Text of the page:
Losing to Cork prompted talk of a management team shake-up; Paul Galvin was touted as a potential new voice, but that trail soon went cold.

Cue this week’s development, with ‘The Kerryman' and ‘Kerry’s Eye’ both reporting that Fitzgerald will take on additional responsibilities working specifically with the forwards.

The 1997 Footballer of the Year is entering his fifth consecutive year as a selector; the first two of those were under Éamonn Fitzmaurice, overlapping with O’Sullivan’s last two years as a Kerry player.

His “one-to-one” coaching contact with Fitzgerald was confined to when he was coming back from injury, but he always found him approachable and is confident that he’ll bring just the right balance to his new role.

“You can over-coach forwards; he (Fitzgerald ) is not going to come in there and over-coach. A lot of it is just opening fellas’ eyes to what’s directly in front of them – even lifting the head. I always found the more instructions I got, the worse I played. He’ll just simplify things,” he said.

The unanswered conundrum is whether an elevated role for Maurice Fitz can unlock the full prolific potential in a team that butchered far more chances (19) than they converted (13) amid the Páirc Uí Chaoimh downpours.

Their best forward that day was Killian Spillane; but his 0-4 came off the bench. O’Sullivan says we shouldn’t ignore the enforced absence of Paul Geaney and James O’Donoghue.

“That day was always going to be an awkward game; it was do-or-die, conditions were awful, and your two main leaders (in attack) were two of our young guys in David (Clifford) and Seánie (O’Shea). And that’s not a disrespect to them, but that’s where you need your older fellas,” he surmises.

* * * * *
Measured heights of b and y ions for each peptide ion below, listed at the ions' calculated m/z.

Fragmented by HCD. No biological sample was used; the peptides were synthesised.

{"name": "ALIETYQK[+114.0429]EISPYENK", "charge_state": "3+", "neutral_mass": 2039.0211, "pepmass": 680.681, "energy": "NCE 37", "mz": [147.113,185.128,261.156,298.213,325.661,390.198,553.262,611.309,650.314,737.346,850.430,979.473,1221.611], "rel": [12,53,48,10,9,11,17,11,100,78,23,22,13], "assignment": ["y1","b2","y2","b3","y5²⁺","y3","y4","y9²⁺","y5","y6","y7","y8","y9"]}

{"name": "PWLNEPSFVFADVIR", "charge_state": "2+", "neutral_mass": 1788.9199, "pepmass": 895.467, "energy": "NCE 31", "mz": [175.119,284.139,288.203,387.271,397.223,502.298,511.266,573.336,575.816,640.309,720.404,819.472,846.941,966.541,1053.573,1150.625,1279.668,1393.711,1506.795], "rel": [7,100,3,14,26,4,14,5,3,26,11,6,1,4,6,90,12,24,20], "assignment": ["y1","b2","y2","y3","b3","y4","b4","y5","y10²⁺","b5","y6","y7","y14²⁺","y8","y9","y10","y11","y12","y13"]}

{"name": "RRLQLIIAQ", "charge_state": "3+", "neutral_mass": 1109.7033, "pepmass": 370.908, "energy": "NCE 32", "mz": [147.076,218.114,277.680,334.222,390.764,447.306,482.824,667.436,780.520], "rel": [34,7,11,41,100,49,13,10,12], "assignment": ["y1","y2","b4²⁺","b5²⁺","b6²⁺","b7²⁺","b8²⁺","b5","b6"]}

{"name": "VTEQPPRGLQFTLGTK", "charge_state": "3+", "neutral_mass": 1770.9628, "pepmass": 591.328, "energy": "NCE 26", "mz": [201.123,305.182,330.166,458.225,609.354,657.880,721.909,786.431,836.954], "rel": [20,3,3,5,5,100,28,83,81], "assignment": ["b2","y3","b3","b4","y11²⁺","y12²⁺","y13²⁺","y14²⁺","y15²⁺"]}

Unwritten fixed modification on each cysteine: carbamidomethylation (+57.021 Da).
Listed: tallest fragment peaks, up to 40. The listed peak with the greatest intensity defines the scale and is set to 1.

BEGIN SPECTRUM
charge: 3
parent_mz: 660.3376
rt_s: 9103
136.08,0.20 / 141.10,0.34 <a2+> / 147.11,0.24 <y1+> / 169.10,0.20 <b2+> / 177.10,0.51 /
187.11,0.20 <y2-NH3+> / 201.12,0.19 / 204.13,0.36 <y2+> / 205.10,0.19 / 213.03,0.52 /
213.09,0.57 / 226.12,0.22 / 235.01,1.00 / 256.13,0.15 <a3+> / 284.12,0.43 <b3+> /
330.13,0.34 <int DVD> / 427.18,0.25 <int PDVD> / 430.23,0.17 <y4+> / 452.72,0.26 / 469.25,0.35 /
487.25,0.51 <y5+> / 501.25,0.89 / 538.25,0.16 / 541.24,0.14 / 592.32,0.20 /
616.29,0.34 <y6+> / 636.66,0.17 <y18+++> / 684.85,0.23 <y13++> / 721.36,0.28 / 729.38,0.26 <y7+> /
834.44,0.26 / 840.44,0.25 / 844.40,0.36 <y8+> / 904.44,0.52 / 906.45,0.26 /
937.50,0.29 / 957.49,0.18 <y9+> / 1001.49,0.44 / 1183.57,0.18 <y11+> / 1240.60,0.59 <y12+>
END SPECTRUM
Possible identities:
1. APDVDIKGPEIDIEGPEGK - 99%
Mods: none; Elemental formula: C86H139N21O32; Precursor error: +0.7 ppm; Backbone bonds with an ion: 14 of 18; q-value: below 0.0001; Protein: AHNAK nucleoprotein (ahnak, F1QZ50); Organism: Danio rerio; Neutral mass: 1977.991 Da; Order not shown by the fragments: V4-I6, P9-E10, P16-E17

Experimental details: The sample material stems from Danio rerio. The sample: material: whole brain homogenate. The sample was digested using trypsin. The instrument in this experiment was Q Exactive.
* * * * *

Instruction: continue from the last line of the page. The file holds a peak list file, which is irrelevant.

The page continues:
" You’d a defender (Brian Ó Beaglaoich) playing wing-forward and you’d a debutant (Ronan Buckley) the other wing forward … and inside Tony (Brosnan) who was like a debutant as well.”

No one in Kerry needs reminding how it all panned out. Yet O’Sullivan is enthused by news that nutritionist Kevin Beasley is rejoining the fold, along with Gavin Rackard, describing Beasley as “absolutely brilliant” and someone the players loved.

On the coaching front, however, O’Sullivan concludes: “Sometimes the more voices you have, the more confusing things get. It’s about maximising the voices that they have; and in Maurice you have somebody who’s capable of being the main voice as well as just a coach.

“So, it’s about maximising what you have. You’ve Tommy Griffin working with the backs; fellas will respect Tommy, he’s been there, he’s done that. Maurice is the same. They know football.

“For me, it’s about breaking it down; giving the management team specific roles: ‘That is your baby, you make sure the forwards are firing, you make sure the forwards are happy going out onto the field’ … because if they’re happy, confident and comfortable, they’re going to perform 99 times out of a hundred. Guaranteed.”